The three versions are wrapped up with a ‘2021’ remake of ‘Slipping Away’, the final track from their 1996 sophomore album, Wither Blister Burn & Peel. A minute shorter than the original, it places the emphasis very much on the synths aspect of the sound; if the original was reminiscent of Downward Spiral ­era Nine Inch Nails, this reworking is more Pretty Hate Machine. Propelled by a stomping beat, it’s got no shortage of attack, and it will be interesting to hear the direction of the forthcoming album, Chasing Ghosts.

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Blind Mice Productions – 18th June 2021

Christopher Nosnibor

As the liner notes to Australian electro-industrial band SHIV-R’s fifth full-length album explain, ‘there is a Zen teaching that if you meet God on the road, you must kill him… What the killing of God means to each listener will be a unique and personal revelation. In a world full of gatekeepers and figureheads whose only interest in you is to tell you what to do, illusions will need to be shed and those who profess to have all the answers will need to be confronted’.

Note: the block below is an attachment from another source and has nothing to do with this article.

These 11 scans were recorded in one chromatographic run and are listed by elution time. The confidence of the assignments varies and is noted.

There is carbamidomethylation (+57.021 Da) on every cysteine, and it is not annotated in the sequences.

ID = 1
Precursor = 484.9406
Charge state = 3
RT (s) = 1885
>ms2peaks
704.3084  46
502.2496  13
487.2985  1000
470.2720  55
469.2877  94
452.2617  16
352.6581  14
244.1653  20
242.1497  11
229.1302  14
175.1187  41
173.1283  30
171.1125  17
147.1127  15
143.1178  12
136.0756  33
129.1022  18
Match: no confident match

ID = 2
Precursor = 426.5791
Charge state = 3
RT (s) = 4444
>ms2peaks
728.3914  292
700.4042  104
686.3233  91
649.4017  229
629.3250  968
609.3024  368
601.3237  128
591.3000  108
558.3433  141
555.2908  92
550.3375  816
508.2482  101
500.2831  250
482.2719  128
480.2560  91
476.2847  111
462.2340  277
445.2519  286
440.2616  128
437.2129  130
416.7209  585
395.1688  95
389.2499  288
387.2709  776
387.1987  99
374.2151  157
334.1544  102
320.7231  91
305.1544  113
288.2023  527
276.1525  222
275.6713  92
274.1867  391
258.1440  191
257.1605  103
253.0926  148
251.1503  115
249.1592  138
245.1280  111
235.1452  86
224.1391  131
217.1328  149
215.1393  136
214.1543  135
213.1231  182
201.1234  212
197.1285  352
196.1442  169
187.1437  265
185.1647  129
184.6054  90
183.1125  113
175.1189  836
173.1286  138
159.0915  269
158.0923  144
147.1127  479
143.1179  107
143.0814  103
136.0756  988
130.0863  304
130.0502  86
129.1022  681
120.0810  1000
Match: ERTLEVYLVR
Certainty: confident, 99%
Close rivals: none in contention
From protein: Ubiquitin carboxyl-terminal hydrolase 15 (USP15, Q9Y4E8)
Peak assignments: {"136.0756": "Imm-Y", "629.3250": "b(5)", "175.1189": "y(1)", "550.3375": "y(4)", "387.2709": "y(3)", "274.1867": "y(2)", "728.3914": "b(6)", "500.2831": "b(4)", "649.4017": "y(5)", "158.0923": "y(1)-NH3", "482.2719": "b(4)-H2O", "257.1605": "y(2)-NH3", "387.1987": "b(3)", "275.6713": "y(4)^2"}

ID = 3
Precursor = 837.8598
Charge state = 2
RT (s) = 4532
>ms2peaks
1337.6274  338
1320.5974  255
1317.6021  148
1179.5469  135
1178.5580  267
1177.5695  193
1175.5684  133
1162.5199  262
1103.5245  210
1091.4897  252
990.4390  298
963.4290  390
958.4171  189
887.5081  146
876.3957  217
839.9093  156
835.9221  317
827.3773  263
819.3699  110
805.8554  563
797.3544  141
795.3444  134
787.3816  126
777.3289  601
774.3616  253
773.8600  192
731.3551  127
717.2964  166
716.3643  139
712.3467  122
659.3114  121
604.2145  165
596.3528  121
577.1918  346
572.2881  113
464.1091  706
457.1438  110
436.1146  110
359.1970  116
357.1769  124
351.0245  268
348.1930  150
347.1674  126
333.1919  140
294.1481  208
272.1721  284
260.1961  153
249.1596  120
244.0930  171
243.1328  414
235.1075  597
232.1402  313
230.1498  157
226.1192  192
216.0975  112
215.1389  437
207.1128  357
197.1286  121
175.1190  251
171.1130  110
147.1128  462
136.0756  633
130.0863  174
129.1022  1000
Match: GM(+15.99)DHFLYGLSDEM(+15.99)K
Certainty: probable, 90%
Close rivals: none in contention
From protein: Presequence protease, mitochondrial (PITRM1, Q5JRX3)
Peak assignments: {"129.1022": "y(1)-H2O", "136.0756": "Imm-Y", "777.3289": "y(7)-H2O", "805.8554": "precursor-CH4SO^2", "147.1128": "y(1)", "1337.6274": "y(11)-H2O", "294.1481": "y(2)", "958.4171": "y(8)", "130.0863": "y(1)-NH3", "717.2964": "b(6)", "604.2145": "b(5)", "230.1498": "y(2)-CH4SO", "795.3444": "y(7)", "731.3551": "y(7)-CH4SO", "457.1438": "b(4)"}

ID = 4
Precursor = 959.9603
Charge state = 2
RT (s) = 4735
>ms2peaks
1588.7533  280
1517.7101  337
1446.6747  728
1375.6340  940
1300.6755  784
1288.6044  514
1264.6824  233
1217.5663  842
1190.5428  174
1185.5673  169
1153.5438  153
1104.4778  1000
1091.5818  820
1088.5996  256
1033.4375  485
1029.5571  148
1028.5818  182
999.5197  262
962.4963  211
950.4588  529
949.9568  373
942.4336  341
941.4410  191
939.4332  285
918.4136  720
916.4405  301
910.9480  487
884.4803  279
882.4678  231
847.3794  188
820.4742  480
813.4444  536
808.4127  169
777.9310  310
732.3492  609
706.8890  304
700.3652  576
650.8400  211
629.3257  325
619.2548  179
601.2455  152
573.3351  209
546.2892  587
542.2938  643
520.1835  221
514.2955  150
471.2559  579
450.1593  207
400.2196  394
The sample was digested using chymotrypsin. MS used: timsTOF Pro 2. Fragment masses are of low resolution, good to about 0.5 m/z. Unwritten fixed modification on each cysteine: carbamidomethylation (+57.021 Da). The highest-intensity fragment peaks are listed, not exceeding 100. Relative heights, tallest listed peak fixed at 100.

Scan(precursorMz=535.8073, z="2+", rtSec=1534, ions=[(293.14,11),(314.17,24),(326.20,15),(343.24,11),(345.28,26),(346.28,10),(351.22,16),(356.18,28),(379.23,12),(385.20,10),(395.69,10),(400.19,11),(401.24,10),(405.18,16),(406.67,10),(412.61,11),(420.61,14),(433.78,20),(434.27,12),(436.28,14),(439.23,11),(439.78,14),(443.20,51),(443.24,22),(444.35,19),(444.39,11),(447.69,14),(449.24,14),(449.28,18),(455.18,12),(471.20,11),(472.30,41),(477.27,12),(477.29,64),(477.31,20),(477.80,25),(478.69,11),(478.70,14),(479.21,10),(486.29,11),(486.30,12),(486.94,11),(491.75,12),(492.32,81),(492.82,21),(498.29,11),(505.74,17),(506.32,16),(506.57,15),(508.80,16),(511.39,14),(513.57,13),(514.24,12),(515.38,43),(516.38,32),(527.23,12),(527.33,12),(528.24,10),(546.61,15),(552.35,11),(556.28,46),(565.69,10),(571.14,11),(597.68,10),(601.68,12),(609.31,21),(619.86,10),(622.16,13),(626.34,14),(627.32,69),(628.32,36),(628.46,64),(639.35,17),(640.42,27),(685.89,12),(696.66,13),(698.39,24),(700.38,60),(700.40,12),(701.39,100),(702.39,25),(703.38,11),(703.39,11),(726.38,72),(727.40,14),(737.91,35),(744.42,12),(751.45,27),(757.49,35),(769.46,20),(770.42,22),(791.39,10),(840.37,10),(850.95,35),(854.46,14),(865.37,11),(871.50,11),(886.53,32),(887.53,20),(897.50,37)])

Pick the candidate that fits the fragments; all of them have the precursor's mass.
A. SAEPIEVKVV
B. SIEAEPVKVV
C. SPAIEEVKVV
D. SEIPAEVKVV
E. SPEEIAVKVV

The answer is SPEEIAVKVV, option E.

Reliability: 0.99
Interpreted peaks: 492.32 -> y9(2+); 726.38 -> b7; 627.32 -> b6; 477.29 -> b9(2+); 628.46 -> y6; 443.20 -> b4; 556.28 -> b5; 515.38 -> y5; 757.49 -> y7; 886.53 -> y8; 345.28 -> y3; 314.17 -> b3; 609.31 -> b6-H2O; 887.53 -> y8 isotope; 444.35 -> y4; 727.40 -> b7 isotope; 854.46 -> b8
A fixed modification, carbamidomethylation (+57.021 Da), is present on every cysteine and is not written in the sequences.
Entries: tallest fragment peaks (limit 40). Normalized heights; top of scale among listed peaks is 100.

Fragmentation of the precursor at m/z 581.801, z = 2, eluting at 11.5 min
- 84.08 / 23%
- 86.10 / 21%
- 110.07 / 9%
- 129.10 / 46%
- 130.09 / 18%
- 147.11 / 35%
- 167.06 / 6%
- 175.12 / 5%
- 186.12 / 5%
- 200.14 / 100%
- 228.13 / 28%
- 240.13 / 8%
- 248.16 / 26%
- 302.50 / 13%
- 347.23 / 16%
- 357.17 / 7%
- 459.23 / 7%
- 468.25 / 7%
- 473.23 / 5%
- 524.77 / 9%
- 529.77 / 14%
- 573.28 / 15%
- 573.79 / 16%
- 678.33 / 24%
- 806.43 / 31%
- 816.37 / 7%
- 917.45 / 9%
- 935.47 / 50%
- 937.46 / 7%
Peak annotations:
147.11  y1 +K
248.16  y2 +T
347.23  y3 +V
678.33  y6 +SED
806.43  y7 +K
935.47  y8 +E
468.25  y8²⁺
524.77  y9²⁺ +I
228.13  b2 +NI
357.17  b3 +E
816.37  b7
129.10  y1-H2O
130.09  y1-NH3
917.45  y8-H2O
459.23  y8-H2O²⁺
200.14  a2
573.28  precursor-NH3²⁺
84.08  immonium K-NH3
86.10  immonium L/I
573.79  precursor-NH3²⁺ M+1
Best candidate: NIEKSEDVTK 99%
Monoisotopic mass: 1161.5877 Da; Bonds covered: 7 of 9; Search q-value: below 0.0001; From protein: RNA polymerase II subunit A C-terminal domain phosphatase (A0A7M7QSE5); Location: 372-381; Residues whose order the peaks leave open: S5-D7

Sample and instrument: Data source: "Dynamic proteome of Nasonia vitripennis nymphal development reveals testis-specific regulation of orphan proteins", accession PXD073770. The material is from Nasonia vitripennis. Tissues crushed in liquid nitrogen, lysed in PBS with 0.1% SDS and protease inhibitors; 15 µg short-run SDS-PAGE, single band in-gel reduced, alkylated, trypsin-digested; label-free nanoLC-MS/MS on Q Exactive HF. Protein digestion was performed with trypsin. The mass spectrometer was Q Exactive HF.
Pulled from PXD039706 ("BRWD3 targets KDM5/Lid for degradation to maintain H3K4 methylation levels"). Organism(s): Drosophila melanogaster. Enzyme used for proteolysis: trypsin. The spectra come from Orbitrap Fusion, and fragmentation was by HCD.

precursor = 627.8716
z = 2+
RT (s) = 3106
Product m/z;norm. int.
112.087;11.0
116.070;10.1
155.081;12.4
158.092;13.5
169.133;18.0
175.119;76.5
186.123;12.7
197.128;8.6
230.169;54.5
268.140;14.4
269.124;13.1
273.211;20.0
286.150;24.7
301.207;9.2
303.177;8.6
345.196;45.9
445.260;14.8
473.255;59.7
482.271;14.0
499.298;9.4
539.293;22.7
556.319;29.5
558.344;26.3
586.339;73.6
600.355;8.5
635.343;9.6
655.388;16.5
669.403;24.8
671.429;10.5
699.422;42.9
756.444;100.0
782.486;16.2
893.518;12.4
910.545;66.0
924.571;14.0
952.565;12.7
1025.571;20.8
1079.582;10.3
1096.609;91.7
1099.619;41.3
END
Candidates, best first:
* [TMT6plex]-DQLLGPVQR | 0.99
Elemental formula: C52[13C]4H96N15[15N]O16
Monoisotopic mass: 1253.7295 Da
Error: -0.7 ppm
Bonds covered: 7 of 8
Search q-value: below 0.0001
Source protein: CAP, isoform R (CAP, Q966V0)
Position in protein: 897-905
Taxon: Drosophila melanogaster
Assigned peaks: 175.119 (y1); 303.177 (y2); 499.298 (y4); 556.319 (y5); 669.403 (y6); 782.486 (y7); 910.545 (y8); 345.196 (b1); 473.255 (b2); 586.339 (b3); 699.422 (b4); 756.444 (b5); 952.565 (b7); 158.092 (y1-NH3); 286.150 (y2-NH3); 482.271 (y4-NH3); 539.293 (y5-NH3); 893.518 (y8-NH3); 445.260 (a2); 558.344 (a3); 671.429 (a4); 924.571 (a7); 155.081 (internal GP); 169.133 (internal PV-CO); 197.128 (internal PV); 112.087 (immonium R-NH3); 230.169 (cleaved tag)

The title track launches the album with some harsh metallic guitars pitched against a pounding technoindustrial groove, where beats and synthesized bass are melded together perfectly. And while a lot of bands in this vein – even the likes of KMFDM to an extent – peg the guitars back in favour of pushing the synthesised elements of the instrumentation to the fore, to give a harsh, but ultimately slick, digital vibe overall, SHIV-R to crank up the guitars, and they punch hard, providing a strong counter to the danceable, mechanoid beats and throbbing low-end.